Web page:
Back in 2009, we kicked off this DoSomeDamage thing with a post introducing ourselves. Some of us have stuck around, some have gone for good, some have gone and come back, and only one is currently incarcerated (and only for the next two months).

Within a couple years we were doing podcasts and book clubs and all sorts of fun stuff. We even had another ginger.

And in all that time, my co-conspirator Jay Stringer has been publishing some swell fiction. In fact, this month he's got a great new out now -- How To Kill Friends and Implicate People.

Most folks know that Jay does violence and humor well, often in the same sentence. There was that groovy scene with the cricket bat that one time, you know? Anyway, violence and crime and humor and some good ol' pathos, that's what he's got going. But, if you're paying attention, you'll also see some smart, clever worth with social class, with immigration, with Brexit-type stuff, too. Steeped in history, you know? His novels don't shy away from what's currently going on in Britain, nor do they flinch from showing you how we got here. The violence underneath is scarier than any cricket bat.

And this new one is already getting wonderful reviews -- and hilarious ones, too.

So celebrate DSD's awesome writer people what write the books by grabbing the newest from Jay Stringer. It's fucking brilliant. Buy: HOW TO KILL FRIENDS AND IMPLICATE PEOPLE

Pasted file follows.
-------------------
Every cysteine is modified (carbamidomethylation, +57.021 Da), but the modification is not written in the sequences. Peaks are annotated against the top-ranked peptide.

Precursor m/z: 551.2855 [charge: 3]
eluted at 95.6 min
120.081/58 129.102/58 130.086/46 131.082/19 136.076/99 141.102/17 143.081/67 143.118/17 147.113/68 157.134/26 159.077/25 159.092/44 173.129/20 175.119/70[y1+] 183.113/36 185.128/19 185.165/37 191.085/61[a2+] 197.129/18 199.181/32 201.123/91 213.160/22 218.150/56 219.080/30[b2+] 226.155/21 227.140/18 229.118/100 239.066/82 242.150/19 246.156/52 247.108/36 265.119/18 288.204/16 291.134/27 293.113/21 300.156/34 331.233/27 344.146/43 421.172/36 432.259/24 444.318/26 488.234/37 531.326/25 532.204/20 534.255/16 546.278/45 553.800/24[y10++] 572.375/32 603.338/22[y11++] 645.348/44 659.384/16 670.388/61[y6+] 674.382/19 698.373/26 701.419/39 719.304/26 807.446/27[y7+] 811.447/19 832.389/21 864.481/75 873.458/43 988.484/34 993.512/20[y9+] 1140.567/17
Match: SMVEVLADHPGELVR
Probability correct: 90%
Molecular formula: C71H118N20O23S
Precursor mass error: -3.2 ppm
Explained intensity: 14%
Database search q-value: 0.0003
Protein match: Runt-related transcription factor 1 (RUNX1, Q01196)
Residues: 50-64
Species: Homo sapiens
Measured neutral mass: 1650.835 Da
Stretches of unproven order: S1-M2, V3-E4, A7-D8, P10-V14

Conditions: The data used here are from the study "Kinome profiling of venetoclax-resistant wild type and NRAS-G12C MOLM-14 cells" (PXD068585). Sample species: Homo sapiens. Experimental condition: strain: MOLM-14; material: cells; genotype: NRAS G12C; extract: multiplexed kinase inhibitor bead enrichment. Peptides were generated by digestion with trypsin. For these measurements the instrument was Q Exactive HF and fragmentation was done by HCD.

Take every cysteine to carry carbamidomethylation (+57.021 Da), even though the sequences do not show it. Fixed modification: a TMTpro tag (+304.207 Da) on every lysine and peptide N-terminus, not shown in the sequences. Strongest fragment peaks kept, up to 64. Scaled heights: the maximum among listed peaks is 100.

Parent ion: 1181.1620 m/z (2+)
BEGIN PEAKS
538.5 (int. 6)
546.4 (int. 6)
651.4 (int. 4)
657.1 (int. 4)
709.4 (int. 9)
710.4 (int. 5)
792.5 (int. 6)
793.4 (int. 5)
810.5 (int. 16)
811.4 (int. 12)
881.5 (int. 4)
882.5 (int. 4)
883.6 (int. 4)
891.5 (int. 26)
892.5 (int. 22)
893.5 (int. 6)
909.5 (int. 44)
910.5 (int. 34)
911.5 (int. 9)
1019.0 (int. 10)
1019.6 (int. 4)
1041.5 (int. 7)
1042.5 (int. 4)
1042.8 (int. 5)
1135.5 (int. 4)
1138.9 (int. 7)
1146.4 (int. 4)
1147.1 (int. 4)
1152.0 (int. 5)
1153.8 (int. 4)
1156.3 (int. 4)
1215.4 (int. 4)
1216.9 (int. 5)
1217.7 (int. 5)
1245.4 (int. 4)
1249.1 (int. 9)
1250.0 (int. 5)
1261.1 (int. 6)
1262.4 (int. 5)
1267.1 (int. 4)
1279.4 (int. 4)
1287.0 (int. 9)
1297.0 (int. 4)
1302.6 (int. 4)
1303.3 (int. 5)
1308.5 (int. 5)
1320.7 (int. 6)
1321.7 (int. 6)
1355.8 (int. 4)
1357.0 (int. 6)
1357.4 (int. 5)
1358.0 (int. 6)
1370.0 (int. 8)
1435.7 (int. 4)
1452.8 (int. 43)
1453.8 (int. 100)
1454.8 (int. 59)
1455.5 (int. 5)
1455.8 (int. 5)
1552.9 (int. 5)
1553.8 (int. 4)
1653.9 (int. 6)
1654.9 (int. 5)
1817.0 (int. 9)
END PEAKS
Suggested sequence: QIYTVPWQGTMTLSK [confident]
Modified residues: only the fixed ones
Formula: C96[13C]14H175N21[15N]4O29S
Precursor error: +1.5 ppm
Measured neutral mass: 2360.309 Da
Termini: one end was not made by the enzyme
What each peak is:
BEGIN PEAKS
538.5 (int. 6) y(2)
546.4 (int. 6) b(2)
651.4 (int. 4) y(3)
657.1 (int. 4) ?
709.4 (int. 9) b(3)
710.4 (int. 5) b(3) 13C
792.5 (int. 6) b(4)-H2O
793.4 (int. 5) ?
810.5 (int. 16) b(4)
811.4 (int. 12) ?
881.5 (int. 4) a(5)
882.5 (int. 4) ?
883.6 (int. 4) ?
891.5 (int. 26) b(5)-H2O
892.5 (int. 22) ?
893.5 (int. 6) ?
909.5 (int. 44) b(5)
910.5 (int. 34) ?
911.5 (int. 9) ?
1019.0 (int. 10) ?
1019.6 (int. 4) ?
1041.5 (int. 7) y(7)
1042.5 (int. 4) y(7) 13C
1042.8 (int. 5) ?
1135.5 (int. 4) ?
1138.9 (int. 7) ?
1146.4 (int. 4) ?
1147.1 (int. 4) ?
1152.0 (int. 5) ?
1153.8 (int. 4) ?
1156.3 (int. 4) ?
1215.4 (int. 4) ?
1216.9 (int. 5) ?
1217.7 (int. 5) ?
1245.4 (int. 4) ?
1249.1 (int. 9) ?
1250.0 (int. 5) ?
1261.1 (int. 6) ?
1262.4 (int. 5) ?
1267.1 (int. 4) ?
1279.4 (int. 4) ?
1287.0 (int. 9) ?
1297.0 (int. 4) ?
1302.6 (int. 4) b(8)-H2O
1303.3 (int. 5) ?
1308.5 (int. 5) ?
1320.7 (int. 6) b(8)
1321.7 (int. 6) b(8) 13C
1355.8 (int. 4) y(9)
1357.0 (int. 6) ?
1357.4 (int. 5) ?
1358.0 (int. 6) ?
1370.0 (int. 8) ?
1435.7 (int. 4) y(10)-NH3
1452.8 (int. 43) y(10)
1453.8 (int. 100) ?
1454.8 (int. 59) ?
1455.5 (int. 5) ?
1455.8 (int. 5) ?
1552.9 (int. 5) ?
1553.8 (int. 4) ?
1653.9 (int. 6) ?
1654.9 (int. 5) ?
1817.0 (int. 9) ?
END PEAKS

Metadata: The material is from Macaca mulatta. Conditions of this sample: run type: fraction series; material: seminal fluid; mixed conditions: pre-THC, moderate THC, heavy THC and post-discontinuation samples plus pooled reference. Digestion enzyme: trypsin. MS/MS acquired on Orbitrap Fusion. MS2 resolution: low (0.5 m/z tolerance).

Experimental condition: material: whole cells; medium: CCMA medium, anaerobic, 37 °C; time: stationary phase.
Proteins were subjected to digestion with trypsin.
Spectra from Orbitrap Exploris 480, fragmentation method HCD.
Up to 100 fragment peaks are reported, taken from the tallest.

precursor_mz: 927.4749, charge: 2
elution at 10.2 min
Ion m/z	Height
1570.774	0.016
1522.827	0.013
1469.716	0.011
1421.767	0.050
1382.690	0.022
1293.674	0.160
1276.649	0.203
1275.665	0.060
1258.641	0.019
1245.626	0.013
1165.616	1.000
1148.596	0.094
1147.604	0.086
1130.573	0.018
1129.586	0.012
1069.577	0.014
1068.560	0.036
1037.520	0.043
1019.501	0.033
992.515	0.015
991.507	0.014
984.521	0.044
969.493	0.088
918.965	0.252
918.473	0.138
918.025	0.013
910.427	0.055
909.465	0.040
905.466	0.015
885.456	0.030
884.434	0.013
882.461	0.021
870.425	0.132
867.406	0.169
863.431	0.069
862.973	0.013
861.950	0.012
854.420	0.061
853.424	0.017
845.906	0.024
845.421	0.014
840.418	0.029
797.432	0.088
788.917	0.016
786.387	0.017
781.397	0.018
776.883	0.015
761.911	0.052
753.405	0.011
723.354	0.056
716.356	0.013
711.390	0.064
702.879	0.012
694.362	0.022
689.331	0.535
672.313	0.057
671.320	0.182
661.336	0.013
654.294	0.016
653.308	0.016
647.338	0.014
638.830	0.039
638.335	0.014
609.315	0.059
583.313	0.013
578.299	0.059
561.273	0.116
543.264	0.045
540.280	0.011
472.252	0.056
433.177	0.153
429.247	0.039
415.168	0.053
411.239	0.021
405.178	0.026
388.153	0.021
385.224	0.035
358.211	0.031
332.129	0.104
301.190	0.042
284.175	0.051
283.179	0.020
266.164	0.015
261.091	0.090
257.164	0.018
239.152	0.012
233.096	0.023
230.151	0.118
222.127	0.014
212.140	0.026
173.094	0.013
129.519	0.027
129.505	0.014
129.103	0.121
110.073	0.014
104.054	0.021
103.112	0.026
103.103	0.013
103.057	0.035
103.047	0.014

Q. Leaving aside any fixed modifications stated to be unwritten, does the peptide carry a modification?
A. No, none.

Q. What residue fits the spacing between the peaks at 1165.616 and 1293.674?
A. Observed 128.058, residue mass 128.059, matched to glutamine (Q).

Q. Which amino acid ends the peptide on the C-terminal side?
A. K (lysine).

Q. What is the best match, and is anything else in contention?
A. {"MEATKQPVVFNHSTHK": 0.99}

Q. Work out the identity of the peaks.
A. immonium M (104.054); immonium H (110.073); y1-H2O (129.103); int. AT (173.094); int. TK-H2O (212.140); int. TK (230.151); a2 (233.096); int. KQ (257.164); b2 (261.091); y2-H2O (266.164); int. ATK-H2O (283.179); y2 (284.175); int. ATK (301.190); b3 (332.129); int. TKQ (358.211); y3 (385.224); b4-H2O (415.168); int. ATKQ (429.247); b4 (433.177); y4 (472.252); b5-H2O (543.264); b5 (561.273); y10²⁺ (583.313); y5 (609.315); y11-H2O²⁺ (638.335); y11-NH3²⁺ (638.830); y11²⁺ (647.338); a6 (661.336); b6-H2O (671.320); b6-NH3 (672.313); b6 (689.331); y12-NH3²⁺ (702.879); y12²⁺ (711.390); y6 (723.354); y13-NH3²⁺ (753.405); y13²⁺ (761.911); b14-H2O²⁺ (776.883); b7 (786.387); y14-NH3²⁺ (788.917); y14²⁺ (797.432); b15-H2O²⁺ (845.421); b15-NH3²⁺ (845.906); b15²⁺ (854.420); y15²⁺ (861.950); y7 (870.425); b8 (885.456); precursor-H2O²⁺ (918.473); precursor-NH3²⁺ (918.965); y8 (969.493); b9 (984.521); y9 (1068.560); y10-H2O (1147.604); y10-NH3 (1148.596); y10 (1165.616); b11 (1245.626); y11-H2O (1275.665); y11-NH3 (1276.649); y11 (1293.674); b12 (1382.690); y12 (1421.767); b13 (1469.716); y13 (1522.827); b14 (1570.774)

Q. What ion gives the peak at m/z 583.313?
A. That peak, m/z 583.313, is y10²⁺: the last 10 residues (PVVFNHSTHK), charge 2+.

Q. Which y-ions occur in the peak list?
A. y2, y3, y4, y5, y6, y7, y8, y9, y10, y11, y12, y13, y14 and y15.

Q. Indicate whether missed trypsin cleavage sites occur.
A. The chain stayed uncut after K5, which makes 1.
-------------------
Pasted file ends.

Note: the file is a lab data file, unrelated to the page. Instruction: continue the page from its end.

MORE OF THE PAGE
Wednesday, August 3, 2016

Copy Cat

by Holly West

Lately, I've been thinking I need to copy more authors.

I don't mean plagiarizing, silly. I mean studying what other authors do pr/marketing-wise and copying them. Or at least aiming to copy them. I have to be realistic, knowing that as much as I might want to, I'm never going to make the time to all of the stuff I see other authors do. My head explodes just thinking about it.

First, let's understand that the best pr/marketing tool we have is our next book. I get this. I'm working on that. This post is about strengthening my platform, creating a plan and following through on it. I've got lots of ideas but I suck on the follow through.